Paterson health director cited non-existent inspection to protect troubled needle program operator | Paterson Times Paterson Times

Paterson health director cited non-existent inspection to protect troubled needle program operator

By Jayed Rahman
Published: October 24, 2017


The city’s health and human services director Donna Nelson-Ivy cited a non-existent inspection in an attempt to protect the troubled needle exchange program operator the Well of Hope from health inspectors.

Nelson-Ivy demanded to know why inspectors from the Division of Health visited the Well of Hope. In her Sept. 1, 2017 email to health officer Paul Persaud, Nelson-Ivy appeared to discourage inspectors from pursuing the Well of Hope by stating an “inspection and monitoring” of 207 Broadway was recently completed through the Ryan White grant program.

The inspection Nelson-Ivy cited does not exist, according to municipal officials. This emerged when the Paterson Times sought copies of the Ryan White inspection reports for the Well of Hope from the city. There are programmatic site visits done by the Ryan White program; however, such visits are to ensure federal regulations are being met; these visits are nothing like the city’s health inspections.

Nelson-Ivy on Monday did not respond to request for comment.

“I think she’s been compromised,” said councilman Michael Jackson of the latest development on Monday evening. He has criticized the Well of Hope and its director Jerome King for unloading millions of needles in parks and other public places.

Nelson-Ivy’s reference of the non-existent Ryan White inspection baffled the health officer. In response to her email, Persaud replied, the Ryan White program has nothing to do with health inspections.

“I am confused about the reference,” Persaud replied to Nelson-Ivy. The health director’s attempt to dissuade the Division of Health from pursuing the inspection, which uncovered a long list of violations at the location, was unsuccessful.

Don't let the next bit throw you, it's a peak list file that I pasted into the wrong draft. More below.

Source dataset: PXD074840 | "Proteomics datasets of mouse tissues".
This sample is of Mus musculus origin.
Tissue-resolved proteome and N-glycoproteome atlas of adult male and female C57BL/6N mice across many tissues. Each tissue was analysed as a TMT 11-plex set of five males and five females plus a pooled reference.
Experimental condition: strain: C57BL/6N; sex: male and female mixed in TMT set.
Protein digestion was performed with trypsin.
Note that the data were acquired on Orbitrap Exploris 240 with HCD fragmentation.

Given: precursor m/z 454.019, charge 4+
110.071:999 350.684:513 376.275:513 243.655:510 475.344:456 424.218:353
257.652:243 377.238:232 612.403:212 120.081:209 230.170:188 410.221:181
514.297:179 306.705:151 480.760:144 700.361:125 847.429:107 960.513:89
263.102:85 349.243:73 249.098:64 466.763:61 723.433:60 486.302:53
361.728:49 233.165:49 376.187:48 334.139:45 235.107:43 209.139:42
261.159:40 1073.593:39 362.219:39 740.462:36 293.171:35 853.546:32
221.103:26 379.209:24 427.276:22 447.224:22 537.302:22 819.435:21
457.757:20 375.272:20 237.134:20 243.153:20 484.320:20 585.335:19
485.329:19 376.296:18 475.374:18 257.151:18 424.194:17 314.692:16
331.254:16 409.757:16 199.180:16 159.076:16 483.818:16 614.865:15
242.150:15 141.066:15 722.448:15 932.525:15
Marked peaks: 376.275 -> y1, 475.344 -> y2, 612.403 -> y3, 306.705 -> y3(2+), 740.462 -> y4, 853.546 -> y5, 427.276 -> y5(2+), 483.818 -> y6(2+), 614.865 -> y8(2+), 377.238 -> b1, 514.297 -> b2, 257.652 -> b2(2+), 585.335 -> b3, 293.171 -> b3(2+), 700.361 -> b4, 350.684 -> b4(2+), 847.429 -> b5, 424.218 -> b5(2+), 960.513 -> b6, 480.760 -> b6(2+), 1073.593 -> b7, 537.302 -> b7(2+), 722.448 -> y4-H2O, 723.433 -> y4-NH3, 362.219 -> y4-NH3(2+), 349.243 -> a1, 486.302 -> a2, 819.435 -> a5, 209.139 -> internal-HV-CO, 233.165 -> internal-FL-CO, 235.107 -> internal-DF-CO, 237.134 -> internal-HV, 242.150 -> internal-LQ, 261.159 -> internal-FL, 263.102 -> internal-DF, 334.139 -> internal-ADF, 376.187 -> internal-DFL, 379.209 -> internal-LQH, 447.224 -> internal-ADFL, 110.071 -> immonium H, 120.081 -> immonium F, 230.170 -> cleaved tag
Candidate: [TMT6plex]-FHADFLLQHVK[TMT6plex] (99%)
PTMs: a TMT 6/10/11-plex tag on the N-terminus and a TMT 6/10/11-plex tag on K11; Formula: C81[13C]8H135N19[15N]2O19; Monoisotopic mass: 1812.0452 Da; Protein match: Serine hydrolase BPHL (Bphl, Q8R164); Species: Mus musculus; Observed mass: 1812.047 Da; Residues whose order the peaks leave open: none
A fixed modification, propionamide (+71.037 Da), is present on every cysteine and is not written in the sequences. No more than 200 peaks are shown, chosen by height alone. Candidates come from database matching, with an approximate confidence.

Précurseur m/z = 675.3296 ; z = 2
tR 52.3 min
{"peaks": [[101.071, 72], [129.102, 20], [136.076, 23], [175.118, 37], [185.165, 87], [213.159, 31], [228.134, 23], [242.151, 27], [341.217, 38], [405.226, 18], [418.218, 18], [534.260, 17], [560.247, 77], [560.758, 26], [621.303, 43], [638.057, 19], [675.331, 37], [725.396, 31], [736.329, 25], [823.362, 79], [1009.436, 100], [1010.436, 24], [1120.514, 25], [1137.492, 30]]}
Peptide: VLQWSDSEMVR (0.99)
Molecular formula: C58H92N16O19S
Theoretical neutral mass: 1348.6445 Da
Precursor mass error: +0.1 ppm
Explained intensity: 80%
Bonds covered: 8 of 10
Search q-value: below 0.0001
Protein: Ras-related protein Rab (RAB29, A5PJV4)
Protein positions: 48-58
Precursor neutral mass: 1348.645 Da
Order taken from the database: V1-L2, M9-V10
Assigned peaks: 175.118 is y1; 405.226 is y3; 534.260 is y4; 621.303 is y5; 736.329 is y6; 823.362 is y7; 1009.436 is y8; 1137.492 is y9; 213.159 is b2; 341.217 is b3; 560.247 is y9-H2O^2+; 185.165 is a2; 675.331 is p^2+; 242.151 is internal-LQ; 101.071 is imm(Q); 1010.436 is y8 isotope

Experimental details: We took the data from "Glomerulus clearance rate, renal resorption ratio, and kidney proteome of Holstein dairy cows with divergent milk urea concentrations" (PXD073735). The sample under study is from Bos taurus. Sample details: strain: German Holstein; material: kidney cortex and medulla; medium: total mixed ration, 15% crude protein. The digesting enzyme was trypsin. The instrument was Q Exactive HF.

The city issued a second unsatisfactory notice to the Well of Hope.

Nelson-Ivy’s demand to Persaud came out of a text message exchange she had with King. King complained to her that inspectors were targeting his organization. At one point, King speculated the New Jersey Department of Health was the impetus behind the inspectors’ visit.

Nelson-Ivy has faced criticism from dozens of people protesting the Well of Hope. Many of them have criticized her for protecting the needle program operator that opponents say is putting the city’s young people at risk.

The health director has been at the center of a number of controversies. In April, she made public comments that were later proven false. Jackson asked her whether she was aware of concerns employees raised about having the city’s ID program at the vital statistics office.

“They have not shared it with me, sir,” Nelson-Ivy told Jackson in May. She had received an email earlier in the month from the woman in charge of vital statistics raising concerns about intermingling of the mayor’s identification program and vital statistics.

Nelson-Ivy was also criticized for renting the second floor of the health department for $6 a square foot. She leased the space to generate $24,000 in revenue for the city. Later it emerged the city spent $15,540 to renovate the space.

Nelson-Ivy was hired by former mayor Jeffery Jones. She was kept by disgraced mayor Jose “Joey” Torres. She tried running for mayor in 2014. She came in seventh place in a field of eight candidates.

While she was running for mayor it emerged she had hired her sister-in-law Denise Coba to work in the health department. Coba did not meet the necessary job requirements. There was also an anti-nepotism policy in the city that prohibited such hiring.

Nelson-Ivy was later cleared of wrongdoing by her colleague law director Domenick Stampone. Torres had asked Stampone to review the hiring. The state later mandated the city revise its ethics code to prevent a recurrence of the Coba situation.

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